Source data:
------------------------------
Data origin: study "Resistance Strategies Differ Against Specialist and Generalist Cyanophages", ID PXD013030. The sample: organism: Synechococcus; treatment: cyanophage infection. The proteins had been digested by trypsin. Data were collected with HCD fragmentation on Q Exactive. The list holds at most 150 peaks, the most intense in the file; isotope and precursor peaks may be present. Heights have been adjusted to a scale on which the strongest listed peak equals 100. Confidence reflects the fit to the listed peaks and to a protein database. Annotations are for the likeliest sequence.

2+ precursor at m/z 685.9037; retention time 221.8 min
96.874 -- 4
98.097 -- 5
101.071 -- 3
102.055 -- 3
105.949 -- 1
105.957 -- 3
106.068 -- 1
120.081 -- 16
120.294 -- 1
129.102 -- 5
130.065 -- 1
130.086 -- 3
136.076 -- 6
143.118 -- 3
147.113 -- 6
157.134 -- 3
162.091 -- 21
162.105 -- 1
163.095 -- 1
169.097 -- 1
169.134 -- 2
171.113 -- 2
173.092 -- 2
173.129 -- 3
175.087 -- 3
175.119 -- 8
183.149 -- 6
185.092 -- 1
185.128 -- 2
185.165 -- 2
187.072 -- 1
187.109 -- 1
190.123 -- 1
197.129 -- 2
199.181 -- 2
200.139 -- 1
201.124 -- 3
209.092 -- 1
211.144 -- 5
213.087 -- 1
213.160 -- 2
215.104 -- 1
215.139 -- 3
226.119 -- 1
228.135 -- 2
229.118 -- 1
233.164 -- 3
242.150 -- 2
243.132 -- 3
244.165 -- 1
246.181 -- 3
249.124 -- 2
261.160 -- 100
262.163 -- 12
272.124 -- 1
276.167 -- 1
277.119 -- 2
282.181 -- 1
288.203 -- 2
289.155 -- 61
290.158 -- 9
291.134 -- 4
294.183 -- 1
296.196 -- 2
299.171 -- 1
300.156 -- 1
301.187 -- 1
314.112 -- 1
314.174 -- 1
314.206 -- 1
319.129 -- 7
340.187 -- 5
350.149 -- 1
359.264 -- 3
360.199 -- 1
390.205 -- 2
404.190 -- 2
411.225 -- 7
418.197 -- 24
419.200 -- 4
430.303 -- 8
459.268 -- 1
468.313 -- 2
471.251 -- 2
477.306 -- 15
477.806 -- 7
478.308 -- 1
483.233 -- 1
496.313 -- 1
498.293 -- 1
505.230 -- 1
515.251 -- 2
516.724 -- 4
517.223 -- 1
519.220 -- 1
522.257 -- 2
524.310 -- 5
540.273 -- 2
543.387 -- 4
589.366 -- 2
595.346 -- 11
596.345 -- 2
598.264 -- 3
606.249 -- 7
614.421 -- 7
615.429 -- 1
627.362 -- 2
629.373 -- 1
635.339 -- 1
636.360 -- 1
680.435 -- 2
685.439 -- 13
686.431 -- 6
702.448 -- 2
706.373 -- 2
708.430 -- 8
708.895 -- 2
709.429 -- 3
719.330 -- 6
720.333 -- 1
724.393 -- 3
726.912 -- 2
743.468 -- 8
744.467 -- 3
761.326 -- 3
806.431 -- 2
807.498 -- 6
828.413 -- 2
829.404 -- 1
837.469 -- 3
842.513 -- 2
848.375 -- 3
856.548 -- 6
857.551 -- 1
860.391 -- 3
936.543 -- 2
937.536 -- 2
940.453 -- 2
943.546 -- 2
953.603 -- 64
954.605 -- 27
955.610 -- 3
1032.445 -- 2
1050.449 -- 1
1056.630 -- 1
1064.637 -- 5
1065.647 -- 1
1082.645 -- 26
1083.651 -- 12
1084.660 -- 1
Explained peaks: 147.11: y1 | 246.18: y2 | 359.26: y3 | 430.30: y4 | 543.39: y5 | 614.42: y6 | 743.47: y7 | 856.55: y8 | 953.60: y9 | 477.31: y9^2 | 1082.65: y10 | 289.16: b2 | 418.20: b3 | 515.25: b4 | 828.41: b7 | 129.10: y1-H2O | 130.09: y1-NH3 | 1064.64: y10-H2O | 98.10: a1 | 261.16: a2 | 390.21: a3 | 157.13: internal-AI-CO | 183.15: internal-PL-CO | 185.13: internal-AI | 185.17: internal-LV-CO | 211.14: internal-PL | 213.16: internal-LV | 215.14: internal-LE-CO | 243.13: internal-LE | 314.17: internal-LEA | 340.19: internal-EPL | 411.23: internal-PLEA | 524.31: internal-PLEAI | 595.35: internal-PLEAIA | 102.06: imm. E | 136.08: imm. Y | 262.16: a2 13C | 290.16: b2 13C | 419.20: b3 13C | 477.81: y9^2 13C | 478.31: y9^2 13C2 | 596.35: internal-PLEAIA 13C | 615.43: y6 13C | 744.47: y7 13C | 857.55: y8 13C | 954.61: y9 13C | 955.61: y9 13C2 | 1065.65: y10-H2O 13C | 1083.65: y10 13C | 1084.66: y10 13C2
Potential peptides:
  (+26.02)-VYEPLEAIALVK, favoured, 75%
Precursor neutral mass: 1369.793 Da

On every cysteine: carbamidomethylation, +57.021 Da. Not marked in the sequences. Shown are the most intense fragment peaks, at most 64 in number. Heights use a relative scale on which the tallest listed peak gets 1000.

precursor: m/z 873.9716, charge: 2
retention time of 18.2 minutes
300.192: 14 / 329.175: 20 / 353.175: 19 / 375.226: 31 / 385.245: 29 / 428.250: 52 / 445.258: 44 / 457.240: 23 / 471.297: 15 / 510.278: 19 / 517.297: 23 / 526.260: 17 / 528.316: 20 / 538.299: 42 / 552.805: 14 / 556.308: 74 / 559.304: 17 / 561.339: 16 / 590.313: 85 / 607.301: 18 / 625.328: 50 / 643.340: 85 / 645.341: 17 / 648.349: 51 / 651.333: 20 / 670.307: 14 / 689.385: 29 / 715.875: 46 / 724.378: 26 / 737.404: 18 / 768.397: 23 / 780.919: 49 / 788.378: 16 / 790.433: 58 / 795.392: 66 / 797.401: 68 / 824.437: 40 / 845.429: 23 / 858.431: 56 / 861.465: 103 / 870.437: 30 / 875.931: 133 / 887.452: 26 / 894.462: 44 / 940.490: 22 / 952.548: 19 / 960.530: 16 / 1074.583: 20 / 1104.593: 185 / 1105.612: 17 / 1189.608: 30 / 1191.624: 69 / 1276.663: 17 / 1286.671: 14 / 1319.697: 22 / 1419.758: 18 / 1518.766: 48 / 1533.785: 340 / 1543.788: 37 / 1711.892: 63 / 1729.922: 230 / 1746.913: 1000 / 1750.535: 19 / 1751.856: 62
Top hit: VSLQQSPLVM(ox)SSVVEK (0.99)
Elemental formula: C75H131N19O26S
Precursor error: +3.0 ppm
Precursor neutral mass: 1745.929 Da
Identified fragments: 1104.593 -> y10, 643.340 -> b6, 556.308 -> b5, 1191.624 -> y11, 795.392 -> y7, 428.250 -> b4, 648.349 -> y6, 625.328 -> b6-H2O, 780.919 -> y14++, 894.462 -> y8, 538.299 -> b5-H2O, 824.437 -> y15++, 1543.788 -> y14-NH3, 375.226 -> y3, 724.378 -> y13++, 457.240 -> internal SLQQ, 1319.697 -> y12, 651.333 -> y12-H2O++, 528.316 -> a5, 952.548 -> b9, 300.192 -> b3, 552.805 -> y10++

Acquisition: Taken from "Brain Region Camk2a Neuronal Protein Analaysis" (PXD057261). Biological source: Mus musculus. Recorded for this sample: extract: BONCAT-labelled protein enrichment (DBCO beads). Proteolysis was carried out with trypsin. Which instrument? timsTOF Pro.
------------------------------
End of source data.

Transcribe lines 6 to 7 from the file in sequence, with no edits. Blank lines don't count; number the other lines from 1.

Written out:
102.055 -- 3
105.949 -- 1